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Effects of the copper intrauterine device versus injectable progestin contraception on pregnancy rates and method discontinuation among women attending termination of pregnancy services in South Africa: a pragmatic randomized controlled trial.
Reprod Health 2016; 13:42RH

Abstract

BACKGROUND

The copper intrauterine device (IUD) is under-utilised in South Africa, where injectable progestin contraception (IPC) dominates contraception usage. There is a lack of robust comparative data on these contraceptive options to inform policy, programs, clinical counseling, and women's choices.

METHODS

Within the context of a South African program to increase women's access to the IUD, we conducted a pragmatic, open-label, parallel-arm, randomised controlled trial of the IUD versus IPC at two South African hospitals. The target sample size was 7,000 women and the randomisation ratio was 1:1. The random sequence was computer-generated and group allocation was concealed in sealed, opaque, consecutively-numbered envelopes. Counselled, consenting women attending termination of pregnancy services were randomly assigned to IUD or IPC immediately post-termination. Condoms were promoted for the prevention of sexually-transmitted infections. The primary outcome was pregnancy; secondary outcomes were discontinuation, side-effects, and HIV acquisition and disease progression. Pregnancy and discontinuation outcomes are reported here.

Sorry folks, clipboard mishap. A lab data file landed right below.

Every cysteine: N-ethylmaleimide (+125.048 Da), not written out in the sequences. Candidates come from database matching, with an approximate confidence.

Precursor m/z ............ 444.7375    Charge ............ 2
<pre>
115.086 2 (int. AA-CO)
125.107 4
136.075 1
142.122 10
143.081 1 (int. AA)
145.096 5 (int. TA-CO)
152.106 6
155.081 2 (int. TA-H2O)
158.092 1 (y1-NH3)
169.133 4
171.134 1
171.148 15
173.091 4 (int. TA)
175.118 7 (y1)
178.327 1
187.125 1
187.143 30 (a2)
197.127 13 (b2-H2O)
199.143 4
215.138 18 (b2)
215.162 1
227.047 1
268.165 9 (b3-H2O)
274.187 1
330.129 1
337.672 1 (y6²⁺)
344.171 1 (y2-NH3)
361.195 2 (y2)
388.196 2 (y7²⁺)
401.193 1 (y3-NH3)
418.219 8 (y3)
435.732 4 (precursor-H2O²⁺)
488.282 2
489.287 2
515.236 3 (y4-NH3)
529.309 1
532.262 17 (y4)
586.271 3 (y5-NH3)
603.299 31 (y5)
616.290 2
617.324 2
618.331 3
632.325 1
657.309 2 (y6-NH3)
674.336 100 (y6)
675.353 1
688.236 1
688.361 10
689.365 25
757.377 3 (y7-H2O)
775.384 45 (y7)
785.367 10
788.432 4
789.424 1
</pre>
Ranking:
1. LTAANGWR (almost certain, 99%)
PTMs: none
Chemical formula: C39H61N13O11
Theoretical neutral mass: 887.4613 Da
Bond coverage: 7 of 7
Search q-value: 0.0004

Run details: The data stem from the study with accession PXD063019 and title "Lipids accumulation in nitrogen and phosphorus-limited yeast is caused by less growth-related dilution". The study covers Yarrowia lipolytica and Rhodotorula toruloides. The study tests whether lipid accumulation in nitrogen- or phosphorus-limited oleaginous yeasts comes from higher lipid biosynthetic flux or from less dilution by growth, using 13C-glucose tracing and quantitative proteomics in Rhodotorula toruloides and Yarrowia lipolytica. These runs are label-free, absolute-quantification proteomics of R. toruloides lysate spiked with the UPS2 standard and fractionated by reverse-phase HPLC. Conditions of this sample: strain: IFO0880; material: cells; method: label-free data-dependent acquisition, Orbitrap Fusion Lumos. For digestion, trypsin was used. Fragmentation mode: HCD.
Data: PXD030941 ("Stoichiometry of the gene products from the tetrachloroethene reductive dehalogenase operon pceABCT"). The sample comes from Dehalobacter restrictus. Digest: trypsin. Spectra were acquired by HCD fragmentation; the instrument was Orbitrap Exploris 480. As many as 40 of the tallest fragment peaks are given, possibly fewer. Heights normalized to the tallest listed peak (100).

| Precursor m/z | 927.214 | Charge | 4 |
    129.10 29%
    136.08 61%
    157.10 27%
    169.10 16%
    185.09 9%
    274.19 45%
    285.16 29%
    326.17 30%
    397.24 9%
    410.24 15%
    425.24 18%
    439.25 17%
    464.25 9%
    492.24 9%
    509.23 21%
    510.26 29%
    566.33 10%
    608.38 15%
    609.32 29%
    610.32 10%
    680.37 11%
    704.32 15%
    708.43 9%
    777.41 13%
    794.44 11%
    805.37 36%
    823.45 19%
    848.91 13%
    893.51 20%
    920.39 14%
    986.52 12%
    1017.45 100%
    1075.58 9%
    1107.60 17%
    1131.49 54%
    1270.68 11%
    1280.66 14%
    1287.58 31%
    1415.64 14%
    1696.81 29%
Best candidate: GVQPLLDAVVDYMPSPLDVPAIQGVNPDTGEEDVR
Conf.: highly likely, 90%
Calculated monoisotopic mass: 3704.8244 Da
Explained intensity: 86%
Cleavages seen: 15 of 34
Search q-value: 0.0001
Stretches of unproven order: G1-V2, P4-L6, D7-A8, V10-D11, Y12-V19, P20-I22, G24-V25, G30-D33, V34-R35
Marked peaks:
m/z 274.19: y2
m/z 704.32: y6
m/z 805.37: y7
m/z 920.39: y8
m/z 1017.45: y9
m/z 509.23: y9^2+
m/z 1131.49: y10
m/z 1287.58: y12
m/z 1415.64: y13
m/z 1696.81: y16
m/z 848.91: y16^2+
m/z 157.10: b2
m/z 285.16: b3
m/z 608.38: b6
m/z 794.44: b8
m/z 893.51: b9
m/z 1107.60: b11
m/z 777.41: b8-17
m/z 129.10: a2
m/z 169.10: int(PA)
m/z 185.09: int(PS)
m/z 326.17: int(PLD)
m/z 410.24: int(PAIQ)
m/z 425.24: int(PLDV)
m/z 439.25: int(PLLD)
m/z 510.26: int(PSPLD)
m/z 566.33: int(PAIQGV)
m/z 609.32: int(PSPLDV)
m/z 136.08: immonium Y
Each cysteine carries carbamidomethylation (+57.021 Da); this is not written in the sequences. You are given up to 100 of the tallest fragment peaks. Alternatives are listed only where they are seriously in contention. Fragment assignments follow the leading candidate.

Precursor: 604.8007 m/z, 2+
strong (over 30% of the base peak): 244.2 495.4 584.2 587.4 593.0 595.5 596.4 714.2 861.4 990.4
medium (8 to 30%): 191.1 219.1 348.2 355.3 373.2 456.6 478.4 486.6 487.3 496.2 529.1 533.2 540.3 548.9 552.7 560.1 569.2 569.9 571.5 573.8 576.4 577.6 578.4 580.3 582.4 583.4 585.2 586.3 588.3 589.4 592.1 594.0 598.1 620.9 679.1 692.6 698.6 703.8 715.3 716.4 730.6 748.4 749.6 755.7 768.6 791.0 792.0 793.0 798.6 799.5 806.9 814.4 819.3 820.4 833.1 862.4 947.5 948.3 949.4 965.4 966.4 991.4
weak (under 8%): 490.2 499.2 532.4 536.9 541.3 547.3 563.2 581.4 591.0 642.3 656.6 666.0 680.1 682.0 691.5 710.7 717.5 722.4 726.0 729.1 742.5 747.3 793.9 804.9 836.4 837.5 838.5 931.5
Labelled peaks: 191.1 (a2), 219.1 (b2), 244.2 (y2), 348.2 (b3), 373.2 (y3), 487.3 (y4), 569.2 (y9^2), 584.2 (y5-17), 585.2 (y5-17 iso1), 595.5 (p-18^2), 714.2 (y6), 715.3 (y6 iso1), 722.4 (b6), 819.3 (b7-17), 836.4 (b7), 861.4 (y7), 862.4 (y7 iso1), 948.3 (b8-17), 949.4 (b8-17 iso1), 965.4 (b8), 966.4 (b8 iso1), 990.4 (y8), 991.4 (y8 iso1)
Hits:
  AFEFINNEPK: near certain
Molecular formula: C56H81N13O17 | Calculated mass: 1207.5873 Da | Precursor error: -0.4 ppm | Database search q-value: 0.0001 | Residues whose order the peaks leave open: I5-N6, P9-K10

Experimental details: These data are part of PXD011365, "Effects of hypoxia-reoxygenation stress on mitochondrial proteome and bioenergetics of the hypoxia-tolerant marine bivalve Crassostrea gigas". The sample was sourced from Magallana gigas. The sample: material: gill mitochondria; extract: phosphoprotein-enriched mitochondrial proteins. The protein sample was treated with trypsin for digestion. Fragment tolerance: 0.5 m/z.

RESULTS

The trial closed early with 2,493 participants randomised (IUD = 1,247, IPC = 1,246), due to international concerns regarding a possible association between IPC and HIV acquisition. Median follow-up was 20 months; 982 and 1000 participants were followed up in the IUD and IPC groups, respectively. Baseline group characteristics were comparable. Pregnancy occurred significantly less frequently among women allocated to the IUD than IPC: 56/971 (5.8%) versus 83/992 (8.4%), respectively; risk ratio (RR) 0.69, 95% confidence interval (CI) 0.50 to 0.96; P = 0.025. There were more protocol violations in the IUD group; however, discontinuation rates were similar between IUD and IPC groups (141/855 [16.5%] and 143/974 [14.7%], respectively). Women in the IUD group were more likely to discontinue contraceptive use due to abdominal pain or backache and non-specific symptoms, and those in the IPC group due to oligo- or amenorhoea and lack of sexual activity.

CONCLUSIONS

The IUD was significantly more effective in preventing pregnancy than IPC. Efforts to expand contraception options and improve access to the IUD in settings where it is under-utilised are worthwhile. This trial shows that randomising long-acting, reversible contraceptives is feasible.

TRIAL REGISTRATION

Pan African Clinical Trials Registry number PACTR201409000880157 (04-09-2014).

Authors+Show Affiliations